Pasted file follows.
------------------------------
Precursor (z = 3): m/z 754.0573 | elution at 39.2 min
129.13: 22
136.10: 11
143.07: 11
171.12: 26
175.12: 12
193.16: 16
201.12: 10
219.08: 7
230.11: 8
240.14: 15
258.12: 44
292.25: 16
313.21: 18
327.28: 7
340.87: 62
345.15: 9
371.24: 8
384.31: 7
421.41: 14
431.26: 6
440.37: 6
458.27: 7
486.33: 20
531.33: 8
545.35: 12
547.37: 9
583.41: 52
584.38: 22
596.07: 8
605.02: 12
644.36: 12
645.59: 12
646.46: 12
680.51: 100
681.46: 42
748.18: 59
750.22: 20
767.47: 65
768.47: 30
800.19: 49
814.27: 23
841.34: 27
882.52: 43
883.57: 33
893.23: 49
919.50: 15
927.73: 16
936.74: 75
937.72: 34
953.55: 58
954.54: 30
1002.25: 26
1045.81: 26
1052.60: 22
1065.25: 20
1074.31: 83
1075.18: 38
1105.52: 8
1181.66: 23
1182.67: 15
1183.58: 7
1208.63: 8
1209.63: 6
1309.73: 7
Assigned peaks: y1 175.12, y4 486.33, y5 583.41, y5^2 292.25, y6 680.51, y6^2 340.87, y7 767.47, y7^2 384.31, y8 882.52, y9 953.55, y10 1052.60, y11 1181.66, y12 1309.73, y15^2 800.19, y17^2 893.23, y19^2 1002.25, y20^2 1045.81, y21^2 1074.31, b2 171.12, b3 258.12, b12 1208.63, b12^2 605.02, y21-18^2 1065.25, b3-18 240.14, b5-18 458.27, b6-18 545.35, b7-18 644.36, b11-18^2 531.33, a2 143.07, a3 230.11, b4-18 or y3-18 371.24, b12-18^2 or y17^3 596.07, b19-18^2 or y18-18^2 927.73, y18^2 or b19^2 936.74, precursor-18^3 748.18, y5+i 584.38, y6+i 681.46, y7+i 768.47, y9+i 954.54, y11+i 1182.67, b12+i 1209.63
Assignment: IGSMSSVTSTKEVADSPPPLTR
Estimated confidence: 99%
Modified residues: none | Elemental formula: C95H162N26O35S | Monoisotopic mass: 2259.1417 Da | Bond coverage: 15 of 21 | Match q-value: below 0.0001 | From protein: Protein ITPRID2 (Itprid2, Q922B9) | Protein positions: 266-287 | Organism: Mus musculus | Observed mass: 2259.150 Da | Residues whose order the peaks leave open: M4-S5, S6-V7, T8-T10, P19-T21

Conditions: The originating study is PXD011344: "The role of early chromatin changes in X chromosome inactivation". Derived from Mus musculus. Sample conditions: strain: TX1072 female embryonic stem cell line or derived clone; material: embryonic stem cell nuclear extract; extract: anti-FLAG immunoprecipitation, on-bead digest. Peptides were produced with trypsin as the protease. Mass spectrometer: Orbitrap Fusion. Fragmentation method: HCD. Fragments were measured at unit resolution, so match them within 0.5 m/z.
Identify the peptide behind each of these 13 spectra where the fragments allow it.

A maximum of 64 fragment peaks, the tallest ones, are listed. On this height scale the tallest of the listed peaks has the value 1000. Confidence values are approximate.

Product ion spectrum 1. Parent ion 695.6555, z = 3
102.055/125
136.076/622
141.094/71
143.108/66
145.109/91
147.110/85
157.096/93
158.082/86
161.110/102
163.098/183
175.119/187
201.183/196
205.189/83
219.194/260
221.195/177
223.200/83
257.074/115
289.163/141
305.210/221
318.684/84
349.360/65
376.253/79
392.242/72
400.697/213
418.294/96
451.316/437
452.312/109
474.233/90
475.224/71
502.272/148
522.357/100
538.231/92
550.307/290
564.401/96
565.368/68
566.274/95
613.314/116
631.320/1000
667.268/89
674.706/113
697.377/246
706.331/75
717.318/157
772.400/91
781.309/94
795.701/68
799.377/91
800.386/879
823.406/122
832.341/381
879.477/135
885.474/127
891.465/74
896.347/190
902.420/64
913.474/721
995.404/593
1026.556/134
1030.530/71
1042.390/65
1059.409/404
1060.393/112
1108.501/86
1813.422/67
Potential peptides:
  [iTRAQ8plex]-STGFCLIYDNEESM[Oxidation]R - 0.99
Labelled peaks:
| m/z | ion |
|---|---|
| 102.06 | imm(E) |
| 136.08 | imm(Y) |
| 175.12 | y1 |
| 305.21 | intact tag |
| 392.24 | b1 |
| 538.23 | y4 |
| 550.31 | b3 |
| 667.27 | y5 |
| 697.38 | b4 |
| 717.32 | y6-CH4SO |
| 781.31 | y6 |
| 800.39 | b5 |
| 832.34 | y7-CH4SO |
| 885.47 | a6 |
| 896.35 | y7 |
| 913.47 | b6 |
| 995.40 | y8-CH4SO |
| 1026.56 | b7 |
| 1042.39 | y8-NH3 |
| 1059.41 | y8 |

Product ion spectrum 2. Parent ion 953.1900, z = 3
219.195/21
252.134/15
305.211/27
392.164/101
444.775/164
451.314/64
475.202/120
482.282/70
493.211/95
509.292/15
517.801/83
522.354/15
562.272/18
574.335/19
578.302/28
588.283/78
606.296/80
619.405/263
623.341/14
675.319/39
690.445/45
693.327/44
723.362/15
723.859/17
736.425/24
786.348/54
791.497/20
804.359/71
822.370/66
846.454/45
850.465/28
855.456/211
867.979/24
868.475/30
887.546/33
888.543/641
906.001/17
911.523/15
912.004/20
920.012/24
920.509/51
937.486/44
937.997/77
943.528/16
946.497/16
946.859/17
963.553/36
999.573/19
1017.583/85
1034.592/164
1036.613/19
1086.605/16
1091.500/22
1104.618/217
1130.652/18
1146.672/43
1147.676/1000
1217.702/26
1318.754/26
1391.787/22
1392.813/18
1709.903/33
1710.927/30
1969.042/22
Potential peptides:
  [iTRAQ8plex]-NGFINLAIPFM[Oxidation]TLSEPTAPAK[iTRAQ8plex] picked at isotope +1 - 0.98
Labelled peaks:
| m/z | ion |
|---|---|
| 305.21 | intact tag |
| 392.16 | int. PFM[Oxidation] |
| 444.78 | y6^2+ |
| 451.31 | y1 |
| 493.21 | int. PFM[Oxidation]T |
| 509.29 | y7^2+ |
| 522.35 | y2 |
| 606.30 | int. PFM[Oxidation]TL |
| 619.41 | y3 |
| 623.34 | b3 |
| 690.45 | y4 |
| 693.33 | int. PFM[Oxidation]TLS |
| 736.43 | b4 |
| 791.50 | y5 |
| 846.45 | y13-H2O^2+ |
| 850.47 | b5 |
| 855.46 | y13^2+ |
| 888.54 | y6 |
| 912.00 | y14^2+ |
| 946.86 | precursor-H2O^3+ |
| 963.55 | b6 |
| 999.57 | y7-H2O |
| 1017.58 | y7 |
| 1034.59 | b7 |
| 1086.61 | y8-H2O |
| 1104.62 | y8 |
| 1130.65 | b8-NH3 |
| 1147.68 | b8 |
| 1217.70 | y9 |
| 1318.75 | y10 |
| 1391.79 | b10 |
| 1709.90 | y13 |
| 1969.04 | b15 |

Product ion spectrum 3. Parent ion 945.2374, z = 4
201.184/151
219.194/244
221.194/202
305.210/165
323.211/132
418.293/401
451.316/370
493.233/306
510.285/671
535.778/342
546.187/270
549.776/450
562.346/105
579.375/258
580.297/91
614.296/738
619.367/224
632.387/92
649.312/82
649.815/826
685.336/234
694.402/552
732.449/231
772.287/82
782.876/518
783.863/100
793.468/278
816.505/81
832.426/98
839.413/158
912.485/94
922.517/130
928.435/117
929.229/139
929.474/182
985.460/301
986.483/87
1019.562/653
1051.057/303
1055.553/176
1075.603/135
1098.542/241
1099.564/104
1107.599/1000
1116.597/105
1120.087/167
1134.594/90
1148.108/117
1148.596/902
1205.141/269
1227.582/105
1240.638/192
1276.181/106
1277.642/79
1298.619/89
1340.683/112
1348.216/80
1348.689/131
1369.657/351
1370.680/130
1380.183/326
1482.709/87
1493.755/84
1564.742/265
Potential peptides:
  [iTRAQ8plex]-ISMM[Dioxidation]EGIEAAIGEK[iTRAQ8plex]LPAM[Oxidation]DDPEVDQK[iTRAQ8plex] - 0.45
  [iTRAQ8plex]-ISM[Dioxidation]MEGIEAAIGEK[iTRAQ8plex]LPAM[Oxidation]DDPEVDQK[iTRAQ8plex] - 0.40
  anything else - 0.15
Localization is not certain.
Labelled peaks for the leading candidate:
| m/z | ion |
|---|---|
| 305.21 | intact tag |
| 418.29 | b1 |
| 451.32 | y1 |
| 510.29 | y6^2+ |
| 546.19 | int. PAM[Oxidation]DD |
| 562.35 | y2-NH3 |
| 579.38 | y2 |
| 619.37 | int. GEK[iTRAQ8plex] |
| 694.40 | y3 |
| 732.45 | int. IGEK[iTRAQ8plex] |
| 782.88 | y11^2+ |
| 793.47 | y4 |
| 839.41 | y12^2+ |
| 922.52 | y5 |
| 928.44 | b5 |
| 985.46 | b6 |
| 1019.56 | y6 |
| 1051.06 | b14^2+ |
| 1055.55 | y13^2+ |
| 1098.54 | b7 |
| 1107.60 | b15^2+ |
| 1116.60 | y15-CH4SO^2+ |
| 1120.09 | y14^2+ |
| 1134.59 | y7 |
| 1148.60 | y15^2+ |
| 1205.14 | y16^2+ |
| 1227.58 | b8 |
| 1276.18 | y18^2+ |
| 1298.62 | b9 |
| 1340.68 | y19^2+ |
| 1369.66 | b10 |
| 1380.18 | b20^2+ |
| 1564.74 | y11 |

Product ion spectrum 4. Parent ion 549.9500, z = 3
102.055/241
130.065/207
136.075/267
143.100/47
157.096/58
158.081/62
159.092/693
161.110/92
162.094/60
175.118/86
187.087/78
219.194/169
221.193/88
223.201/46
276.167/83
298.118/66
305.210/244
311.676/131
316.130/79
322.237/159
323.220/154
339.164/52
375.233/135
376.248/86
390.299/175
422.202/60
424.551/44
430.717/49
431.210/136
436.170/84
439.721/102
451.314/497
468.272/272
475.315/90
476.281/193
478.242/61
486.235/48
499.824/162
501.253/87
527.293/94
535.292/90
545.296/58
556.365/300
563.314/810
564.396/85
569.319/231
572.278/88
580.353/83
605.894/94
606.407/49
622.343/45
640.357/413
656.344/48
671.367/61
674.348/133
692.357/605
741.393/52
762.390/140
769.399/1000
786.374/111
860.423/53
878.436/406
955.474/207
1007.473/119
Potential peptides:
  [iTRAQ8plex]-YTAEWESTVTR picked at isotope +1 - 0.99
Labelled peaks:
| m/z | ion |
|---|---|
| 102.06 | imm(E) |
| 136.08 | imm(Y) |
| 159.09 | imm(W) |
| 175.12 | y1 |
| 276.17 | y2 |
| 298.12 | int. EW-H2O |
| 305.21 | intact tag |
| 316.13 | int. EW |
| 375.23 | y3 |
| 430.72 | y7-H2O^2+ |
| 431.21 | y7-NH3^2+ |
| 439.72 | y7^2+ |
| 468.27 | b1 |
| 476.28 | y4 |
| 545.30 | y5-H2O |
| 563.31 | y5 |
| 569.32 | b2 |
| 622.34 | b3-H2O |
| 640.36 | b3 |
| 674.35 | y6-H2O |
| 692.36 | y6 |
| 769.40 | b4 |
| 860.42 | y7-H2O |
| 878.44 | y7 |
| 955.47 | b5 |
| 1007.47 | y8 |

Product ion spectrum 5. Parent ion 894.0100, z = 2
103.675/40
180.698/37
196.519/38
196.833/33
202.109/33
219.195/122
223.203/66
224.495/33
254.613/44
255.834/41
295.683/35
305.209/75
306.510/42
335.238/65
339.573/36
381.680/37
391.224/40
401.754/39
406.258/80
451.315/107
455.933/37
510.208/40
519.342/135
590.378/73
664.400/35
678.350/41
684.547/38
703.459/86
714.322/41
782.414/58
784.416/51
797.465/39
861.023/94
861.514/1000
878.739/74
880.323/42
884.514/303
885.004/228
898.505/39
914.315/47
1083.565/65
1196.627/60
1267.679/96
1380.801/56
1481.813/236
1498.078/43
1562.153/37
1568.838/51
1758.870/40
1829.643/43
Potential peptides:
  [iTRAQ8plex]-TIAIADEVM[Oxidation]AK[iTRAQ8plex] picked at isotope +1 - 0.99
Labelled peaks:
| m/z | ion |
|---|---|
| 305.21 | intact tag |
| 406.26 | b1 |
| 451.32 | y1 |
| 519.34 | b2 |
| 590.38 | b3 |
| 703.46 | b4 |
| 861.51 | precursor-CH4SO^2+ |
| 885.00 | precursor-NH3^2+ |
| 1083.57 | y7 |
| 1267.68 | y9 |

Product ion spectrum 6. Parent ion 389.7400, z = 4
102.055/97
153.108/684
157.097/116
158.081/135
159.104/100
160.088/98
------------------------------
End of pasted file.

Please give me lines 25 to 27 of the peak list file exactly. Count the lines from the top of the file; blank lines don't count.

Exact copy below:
531.33: 8
545.35: 12
547.37: 9